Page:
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June 25, 2012

TSA Announces Plan to be Less Touchy

By Julie Griffin, Contributing Writer

Even passengers, who manage to escape the special treatment designated to those under suspicion of concealing underwear bombs, don’t like stripping off their belts and shoes or having their expensive cosmetics tossed out. But now, the Transportation Security Agency claims to sympathize with passengers for having to undergo touchy procedures, and offers a solution to change future protocol. The TSA wants to incorporate state-of-the-art screening technology that will allow passengers to breeze through security points.

According to CNN’s Lizzie O’Leary, after ticket prices, the TSA is one of the biggest aspects about travel that everyone “loves to hate.” With this new technology, the issue passengers have over security checks could be resolved; however, that doesn’t address another issue that O’Leary’s report addresses. Should we pay for it?

In the next seven to ten years, the TSA would like to replace metal detectors with software and cameras, according to a report by the New York Post. With the assistance of x-ray screens, the TSA will no longer require people to strip, take their laptops out of their bags or fish out bath products for pilfering. TSA officials have seen how passengers have become “increasingly vocal,” over such procedures, and so they plan on testing out the new screening technology in La Guardia airport, where discussion about security check renovations are already underway.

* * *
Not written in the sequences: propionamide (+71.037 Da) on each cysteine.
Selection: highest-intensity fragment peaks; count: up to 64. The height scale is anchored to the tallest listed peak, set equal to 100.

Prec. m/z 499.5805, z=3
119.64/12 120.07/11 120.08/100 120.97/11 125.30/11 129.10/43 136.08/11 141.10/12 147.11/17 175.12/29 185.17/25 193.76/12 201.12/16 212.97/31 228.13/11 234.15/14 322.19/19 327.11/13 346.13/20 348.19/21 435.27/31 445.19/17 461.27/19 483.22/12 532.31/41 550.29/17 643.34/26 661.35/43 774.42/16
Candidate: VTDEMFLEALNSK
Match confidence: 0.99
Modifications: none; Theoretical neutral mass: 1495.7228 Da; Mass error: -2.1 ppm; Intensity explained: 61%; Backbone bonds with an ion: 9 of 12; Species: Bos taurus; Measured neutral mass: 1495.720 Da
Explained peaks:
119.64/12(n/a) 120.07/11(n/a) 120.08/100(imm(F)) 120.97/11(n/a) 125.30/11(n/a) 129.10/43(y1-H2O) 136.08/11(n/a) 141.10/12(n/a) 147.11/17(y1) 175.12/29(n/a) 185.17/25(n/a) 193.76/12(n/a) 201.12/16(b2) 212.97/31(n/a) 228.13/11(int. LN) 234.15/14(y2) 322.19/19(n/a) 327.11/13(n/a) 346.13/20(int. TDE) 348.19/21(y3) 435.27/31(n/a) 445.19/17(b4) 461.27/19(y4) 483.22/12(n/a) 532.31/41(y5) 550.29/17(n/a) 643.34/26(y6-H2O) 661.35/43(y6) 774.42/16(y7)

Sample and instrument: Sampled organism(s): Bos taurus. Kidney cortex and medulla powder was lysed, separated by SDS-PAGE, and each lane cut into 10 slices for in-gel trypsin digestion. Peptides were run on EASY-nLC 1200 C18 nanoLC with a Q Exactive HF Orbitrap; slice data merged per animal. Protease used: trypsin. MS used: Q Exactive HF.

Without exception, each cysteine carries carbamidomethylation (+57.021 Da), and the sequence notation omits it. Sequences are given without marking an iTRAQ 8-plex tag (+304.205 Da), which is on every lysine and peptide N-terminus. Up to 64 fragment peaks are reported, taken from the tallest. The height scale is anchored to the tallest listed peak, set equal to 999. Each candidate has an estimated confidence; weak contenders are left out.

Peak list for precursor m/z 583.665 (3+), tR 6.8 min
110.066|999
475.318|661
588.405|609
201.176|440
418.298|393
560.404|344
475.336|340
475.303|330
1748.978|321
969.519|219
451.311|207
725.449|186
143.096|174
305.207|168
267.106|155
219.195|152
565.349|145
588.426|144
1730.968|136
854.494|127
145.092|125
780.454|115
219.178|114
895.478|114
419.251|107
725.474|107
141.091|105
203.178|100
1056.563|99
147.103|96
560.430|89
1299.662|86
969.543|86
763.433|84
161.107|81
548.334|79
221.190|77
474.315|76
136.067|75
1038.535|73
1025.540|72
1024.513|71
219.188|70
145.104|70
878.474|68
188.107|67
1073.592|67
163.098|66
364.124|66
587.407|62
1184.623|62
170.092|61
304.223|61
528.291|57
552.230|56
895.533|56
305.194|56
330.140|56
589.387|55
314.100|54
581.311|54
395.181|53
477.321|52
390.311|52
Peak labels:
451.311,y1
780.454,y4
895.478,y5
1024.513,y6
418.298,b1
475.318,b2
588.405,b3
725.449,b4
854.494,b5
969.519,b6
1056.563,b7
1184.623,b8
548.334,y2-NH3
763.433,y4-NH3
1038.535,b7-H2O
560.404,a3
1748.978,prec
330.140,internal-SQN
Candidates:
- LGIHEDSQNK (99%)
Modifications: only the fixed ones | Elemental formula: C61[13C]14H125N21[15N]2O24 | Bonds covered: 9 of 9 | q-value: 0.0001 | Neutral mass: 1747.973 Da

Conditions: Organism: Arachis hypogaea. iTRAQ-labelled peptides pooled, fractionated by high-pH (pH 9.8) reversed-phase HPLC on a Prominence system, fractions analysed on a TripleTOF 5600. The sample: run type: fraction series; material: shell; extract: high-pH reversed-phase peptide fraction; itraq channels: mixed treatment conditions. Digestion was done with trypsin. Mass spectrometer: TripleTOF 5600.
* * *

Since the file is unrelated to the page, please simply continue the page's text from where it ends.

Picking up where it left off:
One of the issues that the TSA has recognized as seemingly unfair for passengers is making them succumb to the same treatment given to the terrorists that the agency protects them against. No other group has voiced this concern quite like the Sikh Coalition, which created a phone app for people to use when confronted by what they feel is discriminatory behavior. Hopefully with new hi-tech screening, TSA officers will no longer feel the need to pull people aside for wearing turbans.

Now that the TSA is working on improving the flight experience, perhaps airlines will reconsider some of the arbitrary rules they have suggested to be safety protocol, such as banning VoIP on flights. Despite what passengers have been led to believe about VoIP, spokespersons for Delta admitted that the rule banning VoIP is simply because other passengers find it “annoying.” 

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Edited by Brooke Neuman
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